The carnage at Baga was one of the sharpest spikes in a long series of Boko Haram massacres in Nigeria extending back to 2009 that have so far left over 13,000 people dead, millions displaced, and countless communities devastated in Africa’s largest economy and its most populous country. Boko Haram has continued its reign of terror since Baga, and the terrorist group has now extended its killing fields across the borders of Nigeria into neighboring Cameroon, Chad and Niger. All three neighboring countries have since joined Nigeria to launch a major offensive against the terrorist group. The African Union has also approved plans to send more troops to join the fight against Boko Haram.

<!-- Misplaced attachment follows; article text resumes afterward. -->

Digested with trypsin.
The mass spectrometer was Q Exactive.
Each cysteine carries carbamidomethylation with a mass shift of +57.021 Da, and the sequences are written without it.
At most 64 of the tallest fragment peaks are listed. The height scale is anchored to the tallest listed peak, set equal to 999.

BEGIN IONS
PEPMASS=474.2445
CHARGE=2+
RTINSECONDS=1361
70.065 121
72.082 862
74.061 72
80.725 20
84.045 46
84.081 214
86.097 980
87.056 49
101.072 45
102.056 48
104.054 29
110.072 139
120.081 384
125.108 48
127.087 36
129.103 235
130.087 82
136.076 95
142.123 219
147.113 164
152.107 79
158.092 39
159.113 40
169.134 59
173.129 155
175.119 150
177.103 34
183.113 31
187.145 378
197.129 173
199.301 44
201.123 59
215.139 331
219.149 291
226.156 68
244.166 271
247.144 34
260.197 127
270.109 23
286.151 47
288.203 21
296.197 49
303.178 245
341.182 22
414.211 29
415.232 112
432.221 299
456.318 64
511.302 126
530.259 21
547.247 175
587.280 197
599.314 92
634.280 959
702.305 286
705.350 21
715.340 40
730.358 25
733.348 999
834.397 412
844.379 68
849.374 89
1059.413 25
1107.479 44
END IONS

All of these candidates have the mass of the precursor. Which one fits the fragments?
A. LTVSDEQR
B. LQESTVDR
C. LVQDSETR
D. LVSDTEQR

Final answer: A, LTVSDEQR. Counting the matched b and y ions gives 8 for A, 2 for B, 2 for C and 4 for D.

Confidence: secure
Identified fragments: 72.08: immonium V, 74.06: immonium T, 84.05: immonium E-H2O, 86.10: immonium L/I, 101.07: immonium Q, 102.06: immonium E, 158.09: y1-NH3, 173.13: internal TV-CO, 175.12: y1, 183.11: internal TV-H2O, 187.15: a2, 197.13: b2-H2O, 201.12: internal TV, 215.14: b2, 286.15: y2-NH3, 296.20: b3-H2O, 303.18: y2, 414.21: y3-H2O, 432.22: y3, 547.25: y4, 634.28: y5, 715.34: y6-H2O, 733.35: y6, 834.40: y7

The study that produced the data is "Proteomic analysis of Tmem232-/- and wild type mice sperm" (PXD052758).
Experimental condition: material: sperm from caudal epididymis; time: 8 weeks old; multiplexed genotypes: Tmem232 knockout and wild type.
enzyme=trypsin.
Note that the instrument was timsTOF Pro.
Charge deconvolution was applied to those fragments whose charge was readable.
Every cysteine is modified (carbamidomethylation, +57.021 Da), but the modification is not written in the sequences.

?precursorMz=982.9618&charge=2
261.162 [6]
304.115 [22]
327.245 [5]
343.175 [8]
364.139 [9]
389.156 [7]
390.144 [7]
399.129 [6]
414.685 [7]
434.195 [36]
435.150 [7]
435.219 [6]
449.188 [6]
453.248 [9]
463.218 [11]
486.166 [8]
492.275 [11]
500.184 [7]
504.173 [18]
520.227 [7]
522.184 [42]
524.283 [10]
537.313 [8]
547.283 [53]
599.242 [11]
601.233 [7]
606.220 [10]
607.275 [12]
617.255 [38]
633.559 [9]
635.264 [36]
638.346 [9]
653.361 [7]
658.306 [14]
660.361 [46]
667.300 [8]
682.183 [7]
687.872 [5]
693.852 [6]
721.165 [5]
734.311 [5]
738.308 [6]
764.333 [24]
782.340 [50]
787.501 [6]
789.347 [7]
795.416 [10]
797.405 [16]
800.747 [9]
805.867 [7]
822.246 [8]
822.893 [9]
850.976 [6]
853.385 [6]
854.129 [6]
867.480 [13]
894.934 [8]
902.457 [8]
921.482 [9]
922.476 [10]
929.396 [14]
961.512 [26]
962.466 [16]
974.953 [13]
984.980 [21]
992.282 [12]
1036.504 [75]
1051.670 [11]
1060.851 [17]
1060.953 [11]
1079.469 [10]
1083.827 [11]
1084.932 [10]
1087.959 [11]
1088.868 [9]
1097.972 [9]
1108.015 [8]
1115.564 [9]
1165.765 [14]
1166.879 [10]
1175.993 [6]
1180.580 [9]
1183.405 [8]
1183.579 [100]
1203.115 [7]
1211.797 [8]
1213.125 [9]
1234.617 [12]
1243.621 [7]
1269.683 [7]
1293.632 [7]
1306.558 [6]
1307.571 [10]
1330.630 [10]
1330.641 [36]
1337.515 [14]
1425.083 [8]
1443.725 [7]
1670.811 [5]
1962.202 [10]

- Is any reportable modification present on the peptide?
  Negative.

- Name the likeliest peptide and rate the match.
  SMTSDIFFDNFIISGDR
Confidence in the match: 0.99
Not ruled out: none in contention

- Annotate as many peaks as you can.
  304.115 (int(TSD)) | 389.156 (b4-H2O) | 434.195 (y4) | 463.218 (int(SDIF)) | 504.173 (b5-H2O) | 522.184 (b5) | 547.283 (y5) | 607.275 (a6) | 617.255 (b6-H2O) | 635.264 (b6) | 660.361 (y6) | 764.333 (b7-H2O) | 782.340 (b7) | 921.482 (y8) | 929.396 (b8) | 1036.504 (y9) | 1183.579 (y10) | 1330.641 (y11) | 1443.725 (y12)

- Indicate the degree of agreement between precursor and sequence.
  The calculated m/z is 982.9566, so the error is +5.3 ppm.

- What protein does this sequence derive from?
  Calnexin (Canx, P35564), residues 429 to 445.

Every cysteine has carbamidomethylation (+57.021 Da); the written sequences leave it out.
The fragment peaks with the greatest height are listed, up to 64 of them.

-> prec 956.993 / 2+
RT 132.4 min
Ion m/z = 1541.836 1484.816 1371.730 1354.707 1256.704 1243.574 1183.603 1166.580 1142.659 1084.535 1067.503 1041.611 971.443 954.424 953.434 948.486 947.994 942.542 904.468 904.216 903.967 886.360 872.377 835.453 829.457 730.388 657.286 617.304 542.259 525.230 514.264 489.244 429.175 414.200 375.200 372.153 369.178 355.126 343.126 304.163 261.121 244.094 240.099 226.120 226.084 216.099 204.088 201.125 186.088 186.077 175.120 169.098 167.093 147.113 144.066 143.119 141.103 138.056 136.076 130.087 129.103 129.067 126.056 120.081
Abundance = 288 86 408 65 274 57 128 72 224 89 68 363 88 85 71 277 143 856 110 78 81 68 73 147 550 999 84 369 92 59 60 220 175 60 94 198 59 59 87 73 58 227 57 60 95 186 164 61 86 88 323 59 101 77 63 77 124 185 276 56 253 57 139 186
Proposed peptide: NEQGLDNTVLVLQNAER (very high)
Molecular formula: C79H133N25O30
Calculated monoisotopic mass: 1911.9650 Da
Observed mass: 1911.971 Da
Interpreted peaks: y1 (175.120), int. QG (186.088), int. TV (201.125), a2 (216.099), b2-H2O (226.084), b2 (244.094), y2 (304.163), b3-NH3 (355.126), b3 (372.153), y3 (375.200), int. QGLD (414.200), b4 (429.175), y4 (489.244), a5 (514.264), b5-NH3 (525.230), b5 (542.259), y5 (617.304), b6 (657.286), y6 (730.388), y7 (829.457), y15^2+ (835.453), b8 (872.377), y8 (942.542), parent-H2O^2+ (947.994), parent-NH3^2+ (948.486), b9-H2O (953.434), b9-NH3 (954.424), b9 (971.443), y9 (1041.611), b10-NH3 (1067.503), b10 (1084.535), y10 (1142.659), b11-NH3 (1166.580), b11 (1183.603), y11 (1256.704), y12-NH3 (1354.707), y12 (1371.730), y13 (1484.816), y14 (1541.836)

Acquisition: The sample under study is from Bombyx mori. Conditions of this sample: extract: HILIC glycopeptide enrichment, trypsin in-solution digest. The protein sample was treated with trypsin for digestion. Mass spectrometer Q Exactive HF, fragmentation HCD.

The destruction of lives at Baga and the attack on Charlie Hebdo’s headquarters in Paris elicited quite different, and fascinating, responses in the media. In multiple ways, the varying responses were reflective of how differently terrorism on the African continent has been perceived and received, in contrast with terrorism taking place elsewhere. Whereas world leaders raced to France in the days following the massacres to stand with the French people in solidarity against terrorism, no one offered to make a similar trip to Abuja, the capital of Nigeria, to stand with Nigerians in solidarity against “terrorism,” or to comfort survivors of what was one of the worst atrocities ever to be committed by a terrorist group anywhere in the world. Indeed, even the president of Nigeria, Goodluck Jonathan, who is seeking reelection from the people of Nigeria, reportedly first offered his condolences to France for the Charlie Hebdo attacks before making the first public comments about the massacres at Baga in his own country. It was the kind of duplicitous reaction one has come to expect in a stratified global community that attaches varying values to human lives, and one that firmly locks Africans and other residents of the developing world into a status and place of third-class global citizenship.